Quote of the day: The gospel of suburbanism

Since the start of the housing crisis, urbanists and pop sociologists have projected a tectonic shift in the way people live, with several high-profile newspaper and magazine articles predicting that suburban families will resettle in dense urban centers.

In a new article posted on NewGeography.com titled The American Suburb is Bouncing Back, editor Joel Kotkin argues that suburban markets – particularly in the Sun Belt – are showing signs of life, while prices are still falling and foreclosures are piling up on urban condominiums.

The “gospel of urbanism” may be accepted as such by most of the mainstream press, most notably The New York Times and Atlantic Monthly, but on closer examination the new religion has limited numbers of converts. In many locales – from Massachusetts to Los Angeles – inner-city condominium projects are losing value at least as much or more than suburban single-family houses. In San Diego, for example, condo prices have dropped in some developments by 70% since 2007, twice the decline in the overall market.

The problem has much to do with timing. In many areas, urban condominium developers continued to build even as the economy soured, largely due to the longer lead times and financing arrangements around such projects. Yet as the prices of houses have dropped many potential condominium dwellers have opted to purchase single-family homes – or are sitting anxiously on the sidelines waiting for prices to drop further.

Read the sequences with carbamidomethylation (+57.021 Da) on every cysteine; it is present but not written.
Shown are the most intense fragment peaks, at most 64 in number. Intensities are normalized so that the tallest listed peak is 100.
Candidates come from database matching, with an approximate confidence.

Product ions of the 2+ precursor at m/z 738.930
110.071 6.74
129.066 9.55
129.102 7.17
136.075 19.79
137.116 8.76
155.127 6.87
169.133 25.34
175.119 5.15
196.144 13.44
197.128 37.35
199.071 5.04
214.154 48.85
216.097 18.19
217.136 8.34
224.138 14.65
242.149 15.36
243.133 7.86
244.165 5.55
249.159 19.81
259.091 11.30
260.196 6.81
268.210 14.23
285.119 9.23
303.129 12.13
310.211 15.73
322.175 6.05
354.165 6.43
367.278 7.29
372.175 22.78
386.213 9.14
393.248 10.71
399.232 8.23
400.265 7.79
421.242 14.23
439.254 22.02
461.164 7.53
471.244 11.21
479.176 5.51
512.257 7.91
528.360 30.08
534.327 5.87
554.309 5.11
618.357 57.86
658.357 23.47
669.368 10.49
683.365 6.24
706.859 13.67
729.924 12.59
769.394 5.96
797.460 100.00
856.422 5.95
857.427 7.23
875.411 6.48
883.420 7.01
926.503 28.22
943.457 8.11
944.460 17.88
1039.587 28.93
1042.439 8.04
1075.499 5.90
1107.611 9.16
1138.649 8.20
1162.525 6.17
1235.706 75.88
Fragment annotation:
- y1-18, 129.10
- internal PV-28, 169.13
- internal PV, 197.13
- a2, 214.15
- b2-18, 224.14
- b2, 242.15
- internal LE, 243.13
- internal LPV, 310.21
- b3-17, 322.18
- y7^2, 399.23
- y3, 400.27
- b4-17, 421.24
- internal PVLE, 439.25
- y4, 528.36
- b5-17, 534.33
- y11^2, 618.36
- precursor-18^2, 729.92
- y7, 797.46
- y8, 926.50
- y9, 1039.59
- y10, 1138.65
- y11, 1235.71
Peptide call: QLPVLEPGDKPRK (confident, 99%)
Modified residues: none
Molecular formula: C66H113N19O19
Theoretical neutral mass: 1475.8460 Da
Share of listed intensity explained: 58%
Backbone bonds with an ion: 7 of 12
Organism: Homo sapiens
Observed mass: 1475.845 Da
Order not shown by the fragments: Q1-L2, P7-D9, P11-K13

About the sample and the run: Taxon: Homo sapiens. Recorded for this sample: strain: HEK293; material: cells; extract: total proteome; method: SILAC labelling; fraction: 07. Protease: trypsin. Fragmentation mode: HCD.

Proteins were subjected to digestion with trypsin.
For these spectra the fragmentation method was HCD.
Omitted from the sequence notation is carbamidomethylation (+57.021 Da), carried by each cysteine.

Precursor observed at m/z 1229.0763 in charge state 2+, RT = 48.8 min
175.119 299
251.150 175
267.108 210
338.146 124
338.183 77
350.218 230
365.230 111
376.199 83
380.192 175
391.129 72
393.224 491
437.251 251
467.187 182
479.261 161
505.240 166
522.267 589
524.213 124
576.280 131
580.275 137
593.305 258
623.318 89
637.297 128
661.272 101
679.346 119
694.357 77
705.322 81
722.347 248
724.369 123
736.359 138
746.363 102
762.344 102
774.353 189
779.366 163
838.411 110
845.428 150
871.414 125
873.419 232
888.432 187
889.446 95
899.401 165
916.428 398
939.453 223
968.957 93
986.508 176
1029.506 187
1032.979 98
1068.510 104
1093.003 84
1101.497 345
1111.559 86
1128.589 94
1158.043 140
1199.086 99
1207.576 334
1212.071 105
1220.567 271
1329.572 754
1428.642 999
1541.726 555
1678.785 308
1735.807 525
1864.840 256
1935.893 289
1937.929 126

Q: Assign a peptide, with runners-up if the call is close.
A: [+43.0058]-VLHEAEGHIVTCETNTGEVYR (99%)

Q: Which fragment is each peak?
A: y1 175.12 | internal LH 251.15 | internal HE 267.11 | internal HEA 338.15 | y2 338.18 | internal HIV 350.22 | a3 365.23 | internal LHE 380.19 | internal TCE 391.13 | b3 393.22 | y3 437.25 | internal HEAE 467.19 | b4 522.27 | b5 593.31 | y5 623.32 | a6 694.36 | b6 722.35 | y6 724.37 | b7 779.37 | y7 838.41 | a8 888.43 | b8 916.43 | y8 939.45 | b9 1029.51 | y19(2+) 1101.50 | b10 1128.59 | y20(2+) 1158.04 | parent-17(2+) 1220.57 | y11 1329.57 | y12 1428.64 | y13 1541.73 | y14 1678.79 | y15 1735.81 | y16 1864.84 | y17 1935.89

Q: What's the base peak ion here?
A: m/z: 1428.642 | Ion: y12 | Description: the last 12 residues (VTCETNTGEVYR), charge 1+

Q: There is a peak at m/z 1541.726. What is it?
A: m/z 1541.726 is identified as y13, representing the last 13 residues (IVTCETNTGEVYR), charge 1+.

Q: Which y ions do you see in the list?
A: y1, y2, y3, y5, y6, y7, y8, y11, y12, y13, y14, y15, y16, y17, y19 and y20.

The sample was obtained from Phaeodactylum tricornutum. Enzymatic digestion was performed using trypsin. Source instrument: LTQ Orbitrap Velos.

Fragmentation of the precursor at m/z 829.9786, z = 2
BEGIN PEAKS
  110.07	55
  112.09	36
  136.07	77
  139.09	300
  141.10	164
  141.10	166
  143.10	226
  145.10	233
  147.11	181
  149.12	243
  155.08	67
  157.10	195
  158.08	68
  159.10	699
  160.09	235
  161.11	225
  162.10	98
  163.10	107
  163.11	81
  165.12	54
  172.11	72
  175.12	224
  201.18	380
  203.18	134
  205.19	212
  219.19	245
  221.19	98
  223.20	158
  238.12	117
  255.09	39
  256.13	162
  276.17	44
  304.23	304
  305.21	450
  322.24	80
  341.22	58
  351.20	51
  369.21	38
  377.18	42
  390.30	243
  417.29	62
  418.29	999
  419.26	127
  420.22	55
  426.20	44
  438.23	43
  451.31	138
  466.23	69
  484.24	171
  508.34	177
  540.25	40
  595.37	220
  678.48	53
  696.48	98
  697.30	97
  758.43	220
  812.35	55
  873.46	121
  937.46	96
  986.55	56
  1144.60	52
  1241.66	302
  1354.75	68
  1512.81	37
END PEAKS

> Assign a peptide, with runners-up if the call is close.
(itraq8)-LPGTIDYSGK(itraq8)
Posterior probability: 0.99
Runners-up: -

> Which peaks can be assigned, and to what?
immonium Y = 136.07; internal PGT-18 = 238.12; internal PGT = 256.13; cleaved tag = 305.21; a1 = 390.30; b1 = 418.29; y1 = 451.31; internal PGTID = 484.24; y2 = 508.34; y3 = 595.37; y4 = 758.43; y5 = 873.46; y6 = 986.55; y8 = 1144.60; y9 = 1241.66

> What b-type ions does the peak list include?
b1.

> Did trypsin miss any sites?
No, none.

But what about the advantages of city living, like “walkability” and short commute times? Good schools and jobs are located outside of city centers, and Kotkin says that American preference for suburban living largely reflects that.

The main reason is simple enough for almost anyone but a planning professor, architect or pundit to comprehend: preference. Virtually every survey reveals that the vast majority of Americans – and around 80% of Californians – prefer single-family homes that generally are affordable only in suburban areas. The fact that jobs have also continued to move inexorably to the periphery – as a newly released bookings (sic) report demonstrates to liberal think tanks’ own undisguised horror – makes living in the ‘burbs even more attractive.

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